Every December, consumers are deluged with media stories predicting the economic year ahead and offering financial tips to close out the current year. This expert advice often mentions the benefits of buying a home during the holiday season.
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But are these benefits really all they’re cracked up to be? Let’s take a look.
Lower home prices
Many holiday home buying stories claim home prices are lower at the end of the year, citing national statistics at the time. But national statistics don’t matter for your local decision-making.
The price of any home you buy will depend on price dynamics in your target city, neighborhood and street. Only your real estate agent can advise properly on the right offer price, and a good agent will tell you whether buying before or after the holidays makes any difference.
The national trend is that home affordability has increased as rents keep rising. Conduct local rent-vs.-buy math with your lender and agent to see if that trend holds true for you locally.
Verdict: slightly overblown benefit
You can gain significant home price benefit when working with an eager seller. If anyone selling a home — whether an individual or a large corporate builder — keeps the property listed during the holidays instead of pulling it off the market, it means they’re strongly motivated to sell, and you have negotiating power.
Before writing an offer, you and your real estate agent must discover everything you can about the seller’s motivation. Is their new home purchase contingent on this home selling? How much do they owe on the home? (Your agent can get this data.) Answers to these questions will help you structure a firm and fair offer.
Verdict: big benefit
Less buyer competition
Even though the market is slowing, bidding wars are still common in many markets. However, even motivated buyers do indeed drop out during the holidays. If you and your family are able to manage a home buying transaction during this busy time of year, you will avoid some price competition.
Verdict: real benefit
Home owners can deduct property taxes and mortgage interest every year, so it’s somewhat misleading to say that buying a home during the holidays makes a difference — unless the buyer is specifically concerned about impacting their taxes for the current year.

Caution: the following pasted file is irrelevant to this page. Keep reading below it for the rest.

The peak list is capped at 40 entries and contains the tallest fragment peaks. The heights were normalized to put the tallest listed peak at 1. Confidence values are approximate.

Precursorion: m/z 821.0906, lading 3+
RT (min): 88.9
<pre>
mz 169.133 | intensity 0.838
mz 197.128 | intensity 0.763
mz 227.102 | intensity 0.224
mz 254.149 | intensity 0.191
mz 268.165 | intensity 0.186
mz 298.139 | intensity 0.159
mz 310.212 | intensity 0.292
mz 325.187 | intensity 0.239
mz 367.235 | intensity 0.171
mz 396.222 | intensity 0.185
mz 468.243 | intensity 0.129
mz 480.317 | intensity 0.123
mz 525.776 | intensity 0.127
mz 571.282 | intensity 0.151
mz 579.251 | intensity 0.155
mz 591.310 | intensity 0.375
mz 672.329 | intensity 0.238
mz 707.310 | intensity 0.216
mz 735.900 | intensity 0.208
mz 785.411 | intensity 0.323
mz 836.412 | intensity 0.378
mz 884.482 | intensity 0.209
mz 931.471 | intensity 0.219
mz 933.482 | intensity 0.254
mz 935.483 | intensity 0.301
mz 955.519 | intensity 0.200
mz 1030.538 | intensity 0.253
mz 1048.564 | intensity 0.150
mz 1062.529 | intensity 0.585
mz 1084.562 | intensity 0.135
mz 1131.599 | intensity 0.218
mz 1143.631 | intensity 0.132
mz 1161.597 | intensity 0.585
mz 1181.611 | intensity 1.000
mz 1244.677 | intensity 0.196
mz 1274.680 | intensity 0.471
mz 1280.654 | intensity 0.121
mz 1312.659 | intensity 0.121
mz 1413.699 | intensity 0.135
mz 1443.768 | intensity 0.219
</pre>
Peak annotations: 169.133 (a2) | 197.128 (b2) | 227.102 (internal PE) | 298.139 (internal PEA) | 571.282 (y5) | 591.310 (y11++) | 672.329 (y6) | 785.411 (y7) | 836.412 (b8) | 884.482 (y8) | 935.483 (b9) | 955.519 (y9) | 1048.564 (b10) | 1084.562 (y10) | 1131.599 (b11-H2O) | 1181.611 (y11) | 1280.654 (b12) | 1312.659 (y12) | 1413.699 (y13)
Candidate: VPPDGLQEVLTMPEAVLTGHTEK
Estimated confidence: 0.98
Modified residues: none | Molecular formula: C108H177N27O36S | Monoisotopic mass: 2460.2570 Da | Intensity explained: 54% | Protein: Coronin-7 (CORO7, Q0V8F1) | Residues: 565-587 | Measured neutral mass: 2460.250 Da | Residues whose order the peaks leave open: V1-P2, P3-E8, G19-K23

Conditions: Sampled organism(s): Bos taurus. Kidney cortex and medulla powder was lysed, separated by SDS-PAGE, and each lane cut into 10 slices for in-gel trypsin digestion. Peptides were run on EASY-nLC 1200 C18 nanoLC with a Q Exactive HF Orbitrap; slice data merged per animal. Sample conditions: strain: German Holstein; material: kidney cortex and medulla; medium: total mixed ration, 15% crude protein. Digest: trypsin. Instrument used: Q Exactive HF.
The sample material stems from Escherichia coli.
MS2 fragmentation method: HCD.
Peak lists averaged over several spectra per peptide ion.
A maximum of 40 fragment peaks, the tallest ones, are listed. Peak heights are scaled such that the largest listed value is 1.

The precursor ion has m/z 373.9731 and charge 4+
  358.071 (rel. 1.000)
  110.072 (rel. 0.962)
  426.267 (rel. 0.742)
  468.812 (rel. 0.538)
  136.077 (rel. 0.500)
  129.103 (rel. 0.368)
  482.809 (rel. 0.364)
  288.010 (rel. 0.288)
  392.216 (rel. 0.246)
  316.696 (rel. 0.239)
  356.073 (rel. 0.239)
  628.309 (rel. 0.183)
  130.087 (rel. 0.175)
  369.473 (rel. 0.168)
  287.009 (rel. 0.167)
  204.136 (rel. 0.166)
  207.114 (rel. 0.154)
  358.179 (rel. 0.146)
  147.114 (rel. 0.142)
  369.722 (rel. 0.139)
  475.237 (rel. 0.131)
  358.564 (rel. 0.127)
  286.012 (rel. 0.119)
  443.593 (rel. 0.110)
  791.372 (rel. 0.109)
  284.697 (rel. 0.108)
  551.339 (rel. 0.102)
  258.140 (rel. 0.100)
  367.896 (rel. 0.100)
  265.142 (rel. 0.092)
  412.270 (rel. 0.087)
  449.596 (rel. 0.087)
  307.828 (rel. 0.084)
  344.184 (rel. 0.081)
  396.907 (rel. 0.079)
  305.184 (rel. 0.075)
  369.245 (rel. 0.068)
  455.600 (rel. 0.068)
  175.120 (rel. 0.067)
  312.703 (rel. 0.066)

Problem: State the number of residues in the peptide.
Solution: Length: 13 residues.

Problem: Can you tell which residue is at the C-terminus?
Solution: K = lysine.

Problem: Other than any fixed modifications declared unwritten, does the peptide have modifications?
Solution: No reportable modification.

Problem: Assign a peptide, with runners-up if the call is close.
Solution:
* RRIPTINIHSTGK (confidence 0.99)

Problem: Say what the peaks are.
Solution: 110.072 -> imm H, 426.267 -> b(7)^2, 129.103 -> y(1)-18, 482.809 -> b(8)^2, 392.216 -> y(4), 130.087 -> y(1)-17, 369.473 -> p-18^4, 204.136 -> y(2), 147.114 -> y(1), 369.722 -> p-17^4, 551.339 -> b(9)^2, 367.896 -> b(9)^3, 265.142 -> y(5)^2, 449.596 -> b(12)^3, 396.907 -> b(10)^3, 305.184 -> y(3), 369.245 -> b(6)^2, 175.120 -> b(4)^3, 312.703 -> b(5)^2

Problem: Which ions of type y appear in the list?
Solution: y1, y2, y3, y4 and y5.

Buyers can also deduct “discount” or “origination” fees used to buy a rate down in the year they paid these fees. All of these deductions reduce taxable income each year, thereby reducing taxes that homeowners pay each year. So buyers will get their home owner deductions, regardless of when they close.
Verdict: potential benefit
Rates are indeed historically low right now, but claiming low rates as a benefit of holiday home buying is a bit disingenuous — rates have been historically low for years.
Wall Street estimates called for higher rates going into 2011, 2012, 2013 and 2014 — and so far, many 2015 estimates call for the same. Yet the only year rates spiked was 2013 (then dropped again this year).
It’s more important to get a low price on a home. A price can’t be lowered later if home prices drop, but a rate can be refinanced later if rates drop.
Also, if it’s a question of buying in December 2014 or early 2015, there’s little difference. Global economic fundamentals suggest we won’t see a material rate rise to start the year.
Verdict: not a December-only benefit
Easier mortgage process
Holiday buying stories promote easy mortgage closings during the holidays by claiming that lenders’ business is slower. But the reality is quite the contrary, especially this year.
Rates are at 18-month lows, and most lenders in this country will remain at capacity through the end of the year. Loan officers, like real estate agents, are happy to work during holidays. But they can’t help it if their lender and escrow/title team members — those who approve loans, draw documents, and fund and close loans — are on vacation or closed.
If you’re involved in a holiday transaction, double check that your lender and escrow officer can perform on the timeline dictated by your home purchase contract.
Verdict: greatly exaggerated benefit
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